Digital Property... Isn't
Files like MP3s, video, and electronic articles are fundamentally different from physical property.
They are not physical. They are information. The metaphors of property law will often mislead you:
A hammer is property. A hammer can be stolen. Files cannot be stolen. Only illegally copied.
If a thief steals your hammer, it can be confiscated and returned to you. Files cannot be returned. You can only, possibly, delete all unauthorized copies.
If your ten hammers are stolen, then recovered and returned to you, you know that none of those hammers are out there. If a file is on the public internet, there is no guarantee you will ever be able to delete all unauthorized copies.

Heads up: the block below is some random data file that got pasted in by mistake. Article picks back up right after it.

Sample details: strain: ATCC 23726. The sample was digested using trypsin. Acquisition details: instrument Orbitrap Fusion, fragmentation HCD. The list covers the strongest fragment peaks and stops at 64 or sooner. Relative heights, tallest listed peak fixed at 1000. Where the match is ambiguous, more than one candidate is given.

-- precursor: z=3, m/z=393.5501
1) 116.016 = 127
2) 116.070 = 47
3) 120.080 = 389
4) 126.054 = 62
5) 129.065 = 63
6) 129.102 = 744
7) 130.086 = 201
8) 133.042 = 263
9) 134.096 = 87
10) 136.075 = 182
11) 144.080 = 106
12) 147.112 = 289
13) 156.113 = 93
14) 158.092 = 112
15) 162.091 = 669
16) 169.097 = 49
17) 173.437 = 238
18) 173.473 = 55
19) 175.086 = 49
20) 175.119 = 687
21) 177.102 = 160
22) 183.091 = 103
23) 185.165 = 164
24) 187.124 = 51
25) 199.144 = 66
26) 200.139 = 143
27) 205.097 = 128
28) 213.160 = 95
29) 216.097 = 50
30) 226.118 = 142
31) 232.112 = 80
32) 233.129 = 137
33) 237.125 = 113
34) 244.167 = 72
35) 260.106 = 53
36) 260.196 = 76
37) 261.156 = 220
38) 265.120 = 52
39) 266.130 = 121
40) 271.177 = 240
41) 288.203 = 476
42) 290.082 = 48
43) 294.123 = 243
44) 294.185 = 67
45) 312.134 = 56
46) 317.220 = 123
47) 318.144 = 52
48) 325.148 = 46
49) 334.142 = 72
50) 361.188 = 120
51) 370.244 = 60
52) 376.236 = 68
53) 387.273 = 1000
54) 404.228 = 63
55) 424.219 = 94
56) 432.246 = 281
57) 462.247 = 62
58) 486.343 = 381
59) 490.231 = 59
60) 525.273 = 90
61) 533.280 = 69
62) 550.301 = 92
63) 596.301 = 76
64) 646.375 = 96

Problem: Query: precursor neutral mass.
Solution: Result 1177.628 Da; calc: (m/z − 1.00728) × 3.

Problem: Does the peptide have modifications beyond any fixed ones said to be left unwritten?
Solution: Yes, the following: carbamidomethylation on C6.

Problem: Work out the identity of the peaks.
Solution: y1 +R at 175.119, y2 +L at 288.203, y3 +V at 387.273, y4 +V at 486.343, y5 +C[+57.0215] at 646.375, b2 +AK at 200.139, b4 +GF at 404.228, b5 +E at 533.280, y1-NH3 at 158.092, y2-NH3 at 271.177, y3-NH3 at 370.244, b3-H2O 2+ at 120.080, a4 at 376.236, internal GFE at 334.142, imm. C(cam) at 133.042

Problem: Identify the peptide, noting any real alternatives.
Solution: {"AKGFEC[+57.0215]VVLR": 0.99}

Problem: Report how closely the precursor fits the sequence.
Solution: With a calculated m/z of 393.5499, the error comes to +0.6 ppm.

Here's an alterative wording: a file is an asset. A digital asset can be copied, or read, or modified, or used. Legally, or illegally.
This is important. Laws that don't make this distinction may be rendered ineffective, or worse, unjust. We are truly in the age of information and data. It's not going away.
When you read something that refers to digital assets as property, or uses words like "theft" or "steal" or "return", gently comment or write the author suggesting the distinction. Maybe point them here.
This is important.
By Aaron Maxwell. Follow on Twitter